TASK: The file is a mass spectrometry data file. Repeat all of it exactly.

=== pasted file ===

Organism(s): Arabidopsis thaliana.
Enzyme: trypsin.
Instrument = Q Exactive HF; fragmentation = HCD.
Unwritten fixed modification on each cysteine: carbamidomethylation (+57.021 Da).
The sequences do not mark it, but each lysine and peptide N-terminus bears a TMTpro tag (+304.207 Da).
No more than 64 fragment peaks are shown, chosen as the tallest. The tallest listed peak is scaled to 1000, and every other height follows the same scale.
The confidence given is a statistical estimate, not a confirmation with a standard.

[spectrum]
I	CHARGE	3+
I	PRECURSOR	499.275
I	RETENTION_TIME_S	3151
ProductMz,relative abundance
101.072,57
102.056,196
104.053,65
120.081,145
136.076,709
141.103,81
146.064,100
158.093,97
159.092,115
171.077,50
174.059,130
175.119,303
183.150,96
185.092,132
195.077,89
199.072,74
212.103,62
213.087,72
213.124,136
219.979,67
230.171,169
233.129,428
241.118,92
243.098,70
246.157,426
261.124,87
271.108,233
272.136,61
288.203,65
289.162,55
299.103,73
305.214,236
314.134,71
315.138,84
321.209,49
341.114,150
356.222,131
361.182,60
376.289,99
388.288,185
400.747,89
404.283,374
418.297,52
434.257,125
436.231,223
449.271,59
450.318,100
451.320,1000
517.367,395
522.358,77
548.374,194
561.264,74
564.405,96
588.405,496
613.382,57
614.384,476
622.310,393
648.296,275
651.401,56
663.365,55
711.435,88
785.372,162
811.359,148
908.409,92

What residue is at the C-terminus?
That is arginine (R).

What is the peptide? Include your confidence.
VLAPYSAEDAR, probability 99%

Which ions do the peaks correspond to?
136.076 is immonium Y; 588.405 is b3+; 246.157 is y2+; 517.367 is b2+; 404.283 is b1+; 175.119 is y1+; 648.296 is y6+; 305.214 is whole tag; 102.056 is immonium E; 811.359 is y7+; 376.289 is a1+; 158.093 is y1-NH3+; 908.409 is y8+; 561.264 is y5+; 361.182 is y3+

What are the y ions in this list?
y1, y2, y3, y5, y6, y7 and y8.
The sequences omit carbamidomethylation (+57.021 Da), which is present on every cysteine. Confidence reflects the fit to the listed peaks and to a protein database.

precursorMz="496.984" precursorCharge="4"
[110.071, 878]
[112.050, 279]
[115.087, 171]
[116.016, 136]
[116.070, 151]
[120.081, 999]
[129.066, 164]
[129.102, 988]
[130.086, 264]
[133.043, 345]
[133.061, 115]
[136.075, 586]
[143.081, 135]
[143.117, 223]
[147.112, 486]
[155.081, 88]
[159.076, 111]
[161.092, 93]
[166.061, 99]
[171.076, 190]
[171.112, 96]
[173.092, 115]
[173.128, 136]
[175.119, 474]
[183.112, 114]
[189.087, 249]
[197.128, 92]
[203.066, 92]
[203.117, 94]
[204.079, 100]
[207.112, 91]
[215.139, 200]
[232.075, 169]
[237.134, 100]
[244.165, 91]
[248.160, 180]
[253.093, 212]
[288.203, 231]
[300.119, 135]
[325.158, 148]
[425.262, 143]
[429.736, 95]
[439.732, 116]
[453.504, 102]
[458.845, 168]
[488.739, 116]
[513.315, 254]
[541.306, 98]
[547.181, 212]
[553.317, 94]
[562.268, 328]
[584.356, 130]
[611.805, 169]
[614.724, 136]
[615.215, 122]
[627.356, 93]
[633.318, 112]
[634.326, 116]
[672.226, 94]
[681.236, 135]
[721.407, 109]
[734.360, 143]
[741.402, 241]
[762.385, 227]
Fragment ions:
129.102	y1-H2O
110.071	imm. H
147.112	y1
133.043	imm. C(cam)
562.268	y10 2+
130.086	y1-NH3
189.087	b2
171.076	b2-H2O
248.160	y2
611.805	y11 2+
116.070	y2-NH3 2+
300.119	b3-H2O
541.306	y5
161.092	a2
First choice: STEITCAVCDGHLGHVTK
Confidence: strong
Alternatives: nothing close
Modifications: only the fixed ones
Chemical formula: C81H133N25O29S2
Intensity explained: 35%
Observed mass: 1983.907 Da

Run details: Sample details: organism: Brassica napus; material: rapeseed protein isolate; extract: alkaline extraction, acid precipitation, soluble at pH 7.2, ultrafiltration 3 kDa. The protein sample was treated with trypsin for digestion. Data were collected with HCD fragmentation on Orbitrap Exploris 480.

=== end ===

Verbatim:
Organism(s): Arabidopsis thaliana.
Enzyme: trypsin.
Instrument = Q Exactive HF; fragmentation = HCD.
Unwritten fixed modification on each cysteine: carbamidomethylation (+57.021 Da).
The sequences do not mark it, but each lysine and peptide N-terminus bears a TMTpro tag (+304.207 Da).
No more than 64 fragment peaks are shown, chosen as the tallest. The tallest listed peak is scaled to 1000, and every other height follows the same scale.
The confidence given is a statistical estimate, not a confirmation with a standard.

[spectrum]
I	CHARGE	3+
I	PRECURSOR	499.275
I	RETENTION_TIME_S	3151
ProductMz,relative abundance
101.072,57
102.056,196
104.053,65
120.081,145
136.076,709
141.103,81
146.064,100
158.093,97
159.092,115
171.077,50
174.059,130
175.119,303
183.150,96
185.092,132
195.077,89
199.072,74
212.103,62
213.087,72
213.124,136
219.979,67
230.171,169
233.129,428
241.118,92
243.098,70
246.157,426
261.124,87
271.108,233
272.136,61
288.203,65
289.162,55
299.103,73
305.214,236
314.134,71
315.138,84
321.209,49
341.114,150
356.222,131
361.182,60
376.289,99
388.288,185
400.747,89
404.283,374
418.297,52
434.257,125
436.231,223
449.271,59
450.318,100
451.320,1000
517.367,395
522.358,77
548.374,194
561.264,74
564.405,96
588.405,496
613.382,57
614.384,476
622.310,393
648.296,275
651.401,56
663.365,55
711.435,88
785.372,162
811.359,148
908.409,92

What residue is at the C-terminus?
That is arginine (R).

What is the peptide? Include your confidence.
VLAPYSAEDAR, probability 99%

Which ions do the peaks correspond to?
136.076 is immonium Y; 588.405 is b3+; 246.157 is y2+; 517.367 is b2+; 404.283 is b1+; 175.119 is y1+; 648.296 is y6+; 305.214 is whole tag; 102.056 is immonium E; 811.359 is y7+; 376.289 is a1+; 158.093 is y1-NH3+; 908.409 is y8+; 561.264 is y5+; 361.182 is y3+

What are the y ions in this list?
y1, y2, y3, y5, y6, y7 and y8.
The sequences omit carbamidomethylation (+57.021 Da), which is present on every cysteine. Confidence reflects the fit to the listed peaks and to a protein database.

precursorMz="496.984" precursorCharge="4"
[110.071, 878]
[112.050, 279]
[115.087, 171]
[116.016, 136]
[116.070, 151]
[120.081, 999]
[129.066, 164]
[129.102, 988]
[130.086, 264]
[133.043, 345]
[133.061, 115]
[136.075, 586]
[143.081, 135]
[143.117, 223]
[147.112, 486]
[155.081, 88]
[159.076, 111]
[161.092, 93]
[166.061, 99]
[171.076, 190]
[171.112, 96]
[173.092, 115]
[173.128, 136]
[175.119, 474]
[183.112, 114]
[189.087, 249]
[197.128, 92]
[203.066, 92]
[203.117, 94]
[204.079, 100]
[207.112, 91]
[215.139, 200]
[232.075, 169]
[237.134, 100]
[244.165, 91]
[248.160, 180]
[253.093, 212]
[288.203, 231]
[300.119, 135]
[325.158, 148]
[425.262, 143]
[429.736, 95]
[439.732, 116]
[453.504, 102]
[458.845, 168]
[488.739, 116]
[513.315, 254]
[541.306, 98]
[547.181, 212]
[553.317, 94]
[562.268, 328]
[584.356, 130]
[611.805, 169]
[614.724, 136]
[615.215, 122]
[627.356, 93]
[633.318, 112]
[634.326, 116]
[672.226, 94]
[681.236, 135]
[721.407, 109]
[734.360, 143]
[741.402, 241]
[762.385, 227]
Fragment ions:
129.102	y1-H2O
110.071	imm. H
147.112	y1
133.043	imm. C(cam)
562.268	y10 2+
130.086	y1-NH3
189.087	b2
171.076	b2-H2O
248.160	y2
611.805	y11 2+
116.070	y2-NH3 2+
300.119	b3-H2O
541.306	y5
161.092	a2
First choice: STEITCAVCDGHLGHVTK
Confidence: strong
Alternatives: nothing close
Modifications: only the fixed ones
Chemical formula: C81H133N25O29S2
Intensity explained: 35%
Observed mass: 1983.907 Da

Run details: Sample details: organism: Brassica napus; material: rapeseed protein isolate; extract: alkaline extraction, acid precipitation, soluble at pH 7.2, ultrafiltration 3 kDa. The protein sample was treated with trypsin for digestion. Data were collected with HCD fragmentation on Orbitrap Exploris 480.